Scientists say it takes seven-ten years to regenerate and replace every cell in your body, including bones and organs. A whole new body every 7 years! And, of course, many cells, such as your skin cells, regenerate much more quickly. Of course there is a strong genetic matrix that you are rebuilding upon, but that generation is also responding to whatever it is we’re asking of our bodies. If our muscles development is strong, then our bones will bulk up to support those muscular attachments. For example, researchers are now studying how Osteoporosis may be reversed through weight-bearing resistance training like yoga.
Mentally and emotionally, we have the opportunity to remake and re-pattern ourselves in much faster time frame. Just like genetics, mentally and emotionally we have samskaras (literally “ruts”): persistent, stubborn patterns and stories about ourselves and the world. Sometimes these are helpful and even truthful, and sometimes they’re not! Yoga and meditation practice can help create profound shifts in our internal position and help us open up to new perspectives.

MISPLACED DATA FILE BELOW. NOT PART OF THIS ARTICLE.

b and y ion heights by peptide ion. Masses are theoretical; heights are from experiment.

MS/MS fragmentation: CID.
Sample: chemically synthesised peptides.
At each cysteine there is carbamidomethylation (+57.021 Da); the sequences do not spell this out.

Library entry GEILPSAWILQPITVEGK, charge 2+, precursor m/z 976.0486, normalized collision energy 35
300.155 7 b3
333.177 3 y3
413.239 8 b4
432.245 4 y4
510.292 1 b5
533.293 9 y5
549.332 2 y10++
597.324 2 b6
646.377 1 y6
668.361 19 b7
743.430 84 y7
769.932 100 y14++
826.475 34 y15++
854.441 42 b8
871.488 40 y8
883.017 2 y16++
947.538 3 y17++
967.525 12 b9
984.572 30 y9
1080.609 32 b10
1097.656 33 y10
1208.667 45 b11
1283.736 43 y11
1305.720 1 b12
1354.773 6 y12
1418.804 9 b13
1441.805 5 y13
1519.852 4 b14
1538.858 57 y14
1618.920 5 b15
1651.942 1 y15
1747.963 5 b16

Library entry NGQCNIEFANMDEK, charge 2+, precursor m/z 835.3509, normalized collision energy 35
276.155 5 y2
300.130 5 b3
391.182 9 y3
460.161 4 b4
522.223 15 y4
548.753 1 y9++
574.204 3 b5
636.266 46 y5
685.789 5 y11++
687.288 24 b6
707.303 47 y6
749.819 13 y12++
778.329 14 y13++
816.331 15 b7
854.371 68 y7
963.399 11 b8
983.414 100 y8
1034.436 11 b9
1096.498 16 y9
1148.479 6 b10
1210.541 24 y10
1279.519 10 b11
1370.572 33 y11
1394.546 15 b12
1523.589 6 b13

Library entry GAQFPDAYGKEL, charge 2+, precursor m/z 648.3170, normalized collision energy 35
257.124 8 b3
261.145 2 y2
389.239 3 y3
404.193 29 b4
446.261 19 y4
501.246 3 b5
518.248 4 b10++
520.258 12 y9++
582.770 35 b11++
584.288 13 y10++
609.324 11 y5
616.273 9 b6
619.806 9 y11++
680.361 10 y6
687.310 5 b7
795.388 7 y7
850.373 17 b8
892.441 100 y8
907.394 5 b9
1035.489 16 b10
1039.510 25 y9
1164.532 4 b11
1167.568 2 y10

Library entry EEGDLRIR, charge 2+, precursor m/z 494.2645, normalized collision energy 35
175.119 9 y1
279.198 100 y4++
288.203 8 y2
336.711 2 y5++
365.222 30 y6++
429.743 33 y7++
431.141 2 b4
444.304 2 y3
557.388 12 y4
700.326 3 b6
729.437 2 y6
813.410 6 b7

Have you ever experienced this? You start your yoga practice feeling a certain way… obsessing about a tense conversation, feeling disjointed or stressed, feeling not good enough? Then you practice. At the end, you sit up after Savasana and there’s a change. Sometimes there is huge shift and you leave your mat feeling like a new person! Other times, it’s more subtle, there’s still reside of the thought/feeling rut you were in, but maybe there’s a bit more space and a new perspective is beginning to open up. This is what I call repositioning our internal self, and repositioning our bodies through yoga postures is an incredibly effective way to initiate that internal, attitudinal repositioning.
This idea of repositioning ourselves internally is by no means a new idea, but it is in a way radical in our culture. Most of our society deals with challenges by reacting to external conditions first and trying to force those to change. Yoga, along with many spiritual traditions, invites us to not react right away. Rather, we pause and go inward first, and ask: What do I have the power to shift in the situation? What can I learn about myself and shift in myself?
The theologian Richard Rohr writes, “We will almost always project what we refuse to see in ourselves onto others.” (A Lever and a Place to Stand, pg 75). We can reposition ourselves to more fully see ourselves. We can quiet down and listen so we can hear what we’ve refused to hear. Often the only thing we can shift initially is our attitude, our words, and our actions, but those are profound points of leverage. In making and allowing those shifts, which might be a life-long practice, we have the best chance of leading by clear and compassionate example to create profound shifts in our world.